While the story was gritty at times it was impossible to put down. It was a lot like going past a bad car accident... Impossible to look away from.
took a long time to get into the story. about midway it picked up, and was worth the read
Audio Books: Sanity is hearing voices in my head.
About half-way through the book I realized two things: first, the characters populating Rowling’s suburban Pagford were an entirely depressing lot, and that Rowling had no intention of revealing their better selves. After that I realized that probably this microscopic (and yes, often tedious) examination of the complex nuances of their tragic faults was essential, and without it the climax would not resonate. I decided I was willing to give Rowling the benefit of the doubt, and stick it out. I'm glad I did. Rowling is an extraordinarily gifted observer of the human condition – a talent that gave the HP books their edge, and this story its raison d'etre. With deft and unaffected details she peels away layer upon layer of each character's social facade to reveal deep inherent flaws and their painful origins. Those observations are at once brutally unapologetic and dispassionately expository. Without them, the "casual vacancy," (both the literal and metaphorical) at the heart of the story would lose its potency. Like a reverse denouement, the myriad layers of minutia are gradually piled high enough to provide a vantage point necessary for the reader to fully appreciate the tragedies that bookend the story. When the climax is reached, there is nowhere to look except back at that pile of ignobility, and realize that, while the first tragedy was an act of fate, the second could only have been the product of everyone’s worst selves working in concert. It's a point worth making. If you want a happy ending, this is not your story. If you can take your truth in the bare-stripped, relentless, and brilliantly revelatory flavor, and are not uncomfortable contemplating life’s bitter lessons, read on.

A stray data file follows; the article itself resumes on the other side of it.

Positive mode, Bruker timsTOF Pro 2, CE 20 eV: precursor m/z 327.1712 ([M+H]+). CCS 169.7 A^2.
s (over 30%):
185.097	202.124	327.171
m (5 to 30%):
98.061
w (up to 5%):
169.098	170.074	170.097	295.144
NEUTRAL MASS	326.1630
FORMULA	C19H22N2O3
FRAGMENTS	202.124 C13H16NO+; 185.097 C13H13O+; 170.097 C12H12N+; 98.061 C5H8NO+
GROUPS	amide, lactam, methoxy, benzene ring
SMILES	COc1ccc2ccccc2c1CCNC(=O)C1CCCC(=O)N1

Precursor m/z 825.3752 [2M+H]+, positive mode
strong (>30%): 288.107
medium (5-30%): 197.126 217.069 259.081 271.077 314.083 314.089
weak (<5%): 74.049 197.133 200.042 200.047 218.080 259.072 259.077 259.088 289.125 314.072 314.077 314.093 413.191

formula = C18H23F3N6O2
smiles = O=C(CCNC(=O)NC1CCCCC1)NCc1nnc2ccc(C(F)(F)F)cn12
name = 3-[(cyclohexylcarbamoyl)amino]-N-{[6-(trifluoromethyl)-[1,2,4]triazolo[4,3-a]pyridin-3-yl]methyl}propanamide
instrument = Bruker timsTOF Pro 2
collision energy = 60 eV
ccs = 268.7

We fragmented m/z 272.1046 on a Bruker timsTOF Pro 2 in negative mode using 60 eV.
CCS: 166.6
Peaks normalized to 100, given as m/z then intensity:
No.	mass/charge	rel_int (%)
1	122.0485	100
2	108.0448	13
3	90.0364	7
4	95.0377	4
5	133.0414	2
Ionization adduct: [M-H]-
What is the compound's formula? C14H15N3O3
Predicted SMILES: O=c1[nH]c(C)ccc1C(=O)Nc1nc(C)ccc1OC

Tom Hollander's reading was without flaw. His gave vibrant believability to each character without gratuitous dramatization, or a single narrative misstep. I was astonished when, two-thirds of the way through the book, I realized I had not once “noticed” his narration at all – which is, for me, the highest praise. He moved so seamlessly in and out of characters, that between his narration and the utterly authentic and unfiltered voice that Rowling bestows to each character, I felt a little like a demon, occupying each soul in the scene at will.
Without commentary or editorial, Rowling reveals quotidian, suburban, predictable little Pagford, with all its pain and pathos laid bare, to be a microcosm of the stagnant social unconsciousness in which quiet tragedies are steeped. To view it so vividly and immersively was both unnerving and profound. I won’t soon forget this book.
good character study
the little boy's drowning and his sister jumping in to save him
He did such a good job of changing his voice to indicate different characters.
Kind of shocked by some of the language but it fit the characters.
The characters were so well developed that I felt I might recognize them on the street.